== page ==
More than Just a Game New Football League Helps Heal Afghanistan

Afghanistan's first football league is supposed to help bring peace to the country, but some players are risking their lives.

Wearing a blue, full-length burka, a 35-year-old mother of five named Zarmina walks toward the penalty line inside the Ghazi football stadium in Kabul, Afghanistan, where she will die. It's Nov. 16, 1999.

In the neighboring AFF stadium, on Oct. 11, 2012, Asadullah Rezai, an 18-year-old midfielder for his soccer team, De Maiwand Atalan, runs toward the penalty box. It's the semifinal in the Afghan Premier League. Rezai has a 15-centimer (6-inch) scar on his thigh from a bomb fragment.

In the past, it was a venue for death. Now it's a place of irrepressible life. The word Ghazi means "warrior" in Pashtun, and the edges of the stands are now decorated with huge portraits of war heroes and war criminals: Ahmad Shah Massoud, the Lion of Panjshir, murdered; Burhanuddin Rabbani, a former president, assassinated; Abdul Ali Mazari, a militia leader, murdered. There is also a portrait of current President Hamid Karzai, who, unlike the others, is still alive. Sports, blood and politics are inseparable in Afghanistan .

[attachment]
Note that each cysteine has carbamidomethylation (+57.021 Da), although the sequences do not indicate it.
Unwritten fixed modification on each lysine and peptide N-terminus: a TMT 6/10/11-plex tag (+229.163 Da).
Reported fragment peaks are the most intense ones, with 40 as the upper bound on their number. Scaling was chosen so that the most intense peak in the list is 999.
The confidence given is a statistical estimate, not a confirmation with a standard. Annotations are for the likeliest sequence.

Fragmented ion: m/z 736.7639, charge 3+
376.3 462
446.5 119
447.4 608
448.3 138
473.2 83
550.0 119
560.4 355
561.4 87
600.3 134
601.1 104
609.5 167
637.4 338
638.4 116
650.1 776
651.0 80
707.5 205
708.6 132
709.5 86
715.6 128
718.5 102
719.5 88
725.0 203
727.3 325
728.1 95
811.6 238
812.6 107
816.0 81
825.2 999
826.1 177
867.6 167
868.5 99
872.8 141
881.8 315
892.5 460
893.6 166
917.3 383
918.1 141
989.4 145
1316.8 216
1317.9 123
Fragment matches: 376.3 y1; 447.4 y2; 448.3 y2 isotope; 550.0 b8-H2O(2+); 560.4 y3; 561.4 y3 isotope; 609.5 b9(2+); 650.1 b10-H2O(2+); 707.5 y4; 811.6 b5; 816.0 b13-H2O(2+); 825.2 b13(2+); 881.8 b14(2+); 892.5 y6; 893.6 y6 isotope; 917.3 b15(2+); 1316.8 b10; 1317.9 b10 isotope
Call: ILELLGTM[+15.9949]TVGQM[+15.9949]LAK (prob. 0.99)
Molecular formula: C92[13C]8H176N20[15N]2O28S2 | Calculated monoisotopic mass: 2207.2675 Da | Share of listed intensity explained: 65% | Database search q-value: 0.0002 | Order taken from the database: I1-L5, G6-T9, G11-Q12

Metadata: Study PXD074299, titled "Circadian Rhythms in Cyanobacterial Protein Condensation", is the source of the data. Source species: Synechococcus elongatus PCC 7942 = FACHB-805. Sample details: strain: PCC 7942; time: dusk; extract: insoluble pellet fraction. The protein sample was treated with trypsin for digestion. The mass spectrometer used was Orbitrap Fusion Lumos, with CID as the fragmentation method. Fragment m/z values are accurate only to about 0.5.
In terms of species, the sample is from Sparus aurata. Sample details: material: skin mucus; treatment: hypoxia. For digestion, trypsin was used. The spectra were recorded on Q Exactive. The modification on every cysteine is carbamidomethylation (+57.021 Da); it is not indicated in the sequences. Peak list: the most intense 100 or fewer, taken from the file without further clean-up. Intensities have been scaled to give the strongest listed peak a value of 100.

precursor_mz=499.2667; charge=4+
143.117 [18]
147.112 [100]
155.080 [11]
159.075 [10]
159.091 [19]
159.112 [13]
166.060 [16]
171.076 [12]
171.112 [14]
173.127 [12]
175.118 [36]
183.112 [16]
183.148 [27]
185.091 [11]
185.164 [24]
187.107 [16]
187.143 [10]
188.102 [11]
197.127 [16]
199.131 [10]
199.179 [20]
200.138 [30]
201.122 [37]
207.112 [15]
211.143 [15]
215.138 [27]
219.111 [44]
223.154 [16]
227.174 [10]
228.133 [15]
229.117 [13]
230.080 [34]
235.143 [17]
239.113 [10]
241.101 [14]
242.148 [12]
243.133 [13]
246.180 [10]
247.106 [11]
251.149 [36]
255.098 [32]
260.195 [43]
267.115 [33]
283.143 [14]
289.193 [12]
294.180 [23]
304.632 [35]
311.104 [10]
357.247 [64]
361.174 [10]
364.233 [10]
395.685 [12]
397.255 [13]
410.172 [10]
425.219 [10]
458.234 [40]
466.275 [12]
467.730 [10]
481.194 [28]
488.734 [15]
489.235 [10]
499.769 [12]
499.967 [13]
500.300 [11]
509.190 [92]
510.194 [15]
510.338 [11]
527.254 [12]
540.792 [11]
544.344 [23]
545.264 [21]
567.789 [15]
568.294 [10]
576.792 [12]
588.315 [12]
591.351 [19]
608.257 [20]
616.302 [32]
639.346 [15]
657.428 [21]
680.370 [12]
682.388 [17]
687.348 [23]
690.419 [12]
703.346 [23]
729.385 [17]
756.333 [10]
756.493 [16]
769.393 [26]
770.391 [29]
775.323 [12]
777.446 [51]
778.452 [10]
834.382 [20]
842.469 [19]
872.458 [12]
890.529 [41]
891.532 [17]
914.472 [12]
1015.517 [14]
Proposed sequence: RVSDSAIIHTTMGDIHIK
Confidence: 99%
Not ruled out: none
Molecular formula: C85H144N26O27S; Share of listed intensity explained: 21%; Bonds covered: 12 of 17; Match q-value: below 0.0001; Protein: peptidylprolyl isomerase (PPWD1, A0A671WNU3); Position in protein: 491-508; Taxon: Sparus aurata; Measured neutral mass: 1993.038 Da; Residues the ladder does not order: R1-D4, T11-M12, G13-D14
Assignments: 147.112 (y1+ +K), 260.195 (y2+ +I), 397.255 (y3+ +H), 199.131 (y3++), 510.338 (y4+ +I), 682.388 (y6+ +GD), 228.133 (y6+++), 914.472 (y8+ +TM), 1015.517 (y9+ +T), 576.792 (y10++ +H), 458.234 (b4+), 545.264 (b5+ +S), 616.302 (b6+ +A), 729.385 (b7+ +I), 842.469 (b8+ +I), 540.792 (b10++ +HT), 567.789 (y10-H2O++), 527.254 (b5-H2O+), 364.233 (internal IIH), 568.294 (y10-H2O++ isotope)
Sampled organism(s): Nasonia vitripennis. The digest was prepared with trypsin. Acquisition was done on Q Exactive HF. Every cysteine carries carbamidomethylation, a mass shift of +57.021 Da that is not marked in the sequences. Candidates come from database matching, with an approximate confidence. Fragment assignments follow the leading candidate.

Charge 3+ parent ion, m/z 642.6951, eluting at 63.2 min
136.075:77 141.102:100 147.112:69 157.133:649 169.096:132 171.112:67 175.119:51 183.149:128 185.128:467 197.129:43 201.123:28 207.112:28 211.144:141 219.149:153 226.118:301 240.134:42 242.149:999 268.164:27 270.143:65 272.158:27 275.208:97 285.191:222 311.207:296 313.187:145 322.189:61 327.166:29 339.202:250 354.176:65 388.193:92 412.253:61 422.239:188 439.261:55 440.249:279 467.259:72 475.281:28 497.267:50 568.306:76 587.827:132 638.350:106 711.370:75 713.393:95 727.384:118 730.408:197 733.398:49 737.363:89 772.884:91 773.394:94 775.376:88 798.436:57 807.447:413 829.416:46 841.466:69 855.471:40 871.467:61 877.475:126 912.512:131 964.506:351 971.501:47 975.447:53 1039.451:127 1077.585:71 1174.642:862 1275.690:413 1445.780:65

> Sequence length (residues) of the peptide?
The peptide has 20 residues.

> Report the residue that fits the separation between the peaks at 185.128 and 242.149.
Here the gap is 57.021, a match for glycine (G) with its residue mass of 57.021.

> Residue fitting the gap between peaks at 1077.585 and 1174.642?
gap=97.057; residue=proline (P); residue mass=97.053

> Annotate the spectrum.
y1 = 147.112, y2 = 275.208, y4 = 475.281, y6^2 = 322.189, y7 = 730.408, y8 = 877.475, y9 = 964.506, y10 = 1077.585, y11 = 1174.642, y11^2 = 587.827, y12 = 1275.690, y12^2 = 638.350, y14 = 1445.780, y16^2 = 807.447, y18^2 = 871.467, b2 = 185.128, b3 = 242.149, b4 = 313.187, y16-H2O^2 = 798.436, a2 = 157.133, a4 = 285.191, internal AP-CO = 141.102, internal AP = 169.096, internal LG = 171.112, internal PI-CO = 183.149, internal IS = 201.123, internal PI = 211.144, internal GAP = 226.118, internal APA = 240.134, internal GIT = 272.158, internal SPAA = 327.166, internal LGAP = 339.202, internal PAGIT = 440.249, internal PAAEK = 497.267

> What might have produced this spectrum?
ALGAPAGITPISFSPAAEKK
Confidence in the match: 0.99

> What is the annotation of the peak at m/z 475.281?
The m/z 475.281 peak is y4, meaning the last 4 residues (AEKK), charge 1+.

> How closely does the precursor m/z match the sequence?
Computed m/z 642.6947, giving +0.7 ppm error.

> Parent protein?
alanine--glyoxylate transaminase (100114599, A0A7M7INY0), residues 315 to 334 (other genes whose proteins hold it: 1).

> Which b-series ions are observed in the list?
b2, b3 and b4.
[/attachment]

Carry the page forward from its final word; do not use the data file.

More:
Asadullah's team is behind 0:1, and Asadullah is running.

In Afghanistan, an eternally open wound of world history, football is more than just a game that lasts 90 minutes. Football was the only popular pastime that the Taliban did not ban during its reign of terror from 1996 to 2001. The radical Islamists took advantage of the sport's popularity to assemble large crowds for propaganda events or, as on that November day in 1999 in Ghazi Stadium, to stage a public execution in front of thousands of onlookers. On days when there were matches, they would chop off the hand or foot of someone convicted of stealing during halftime, and sometimes they would hang criminals from the floodlight poles, leaving the bodies dangling for days, as a deterrent. Zarmina, whose death was secretly videotaped, had been found guilty of murdering her husband, allegedly by beating him to death with a hammer.

She kneels on the edge of the penalty line in Ghazi Stadium. A man walks up to her, holds the muzzle of a Kalashnikov to the back of her head and shoots.

Asadullah swerves past an opposing player, runs toward the penalty box, plays a double pass and kicks the ball high into the air, over the goal.

"Nice move by our friend with the number 17," says the stadium announcer. "Asadullaaaah!"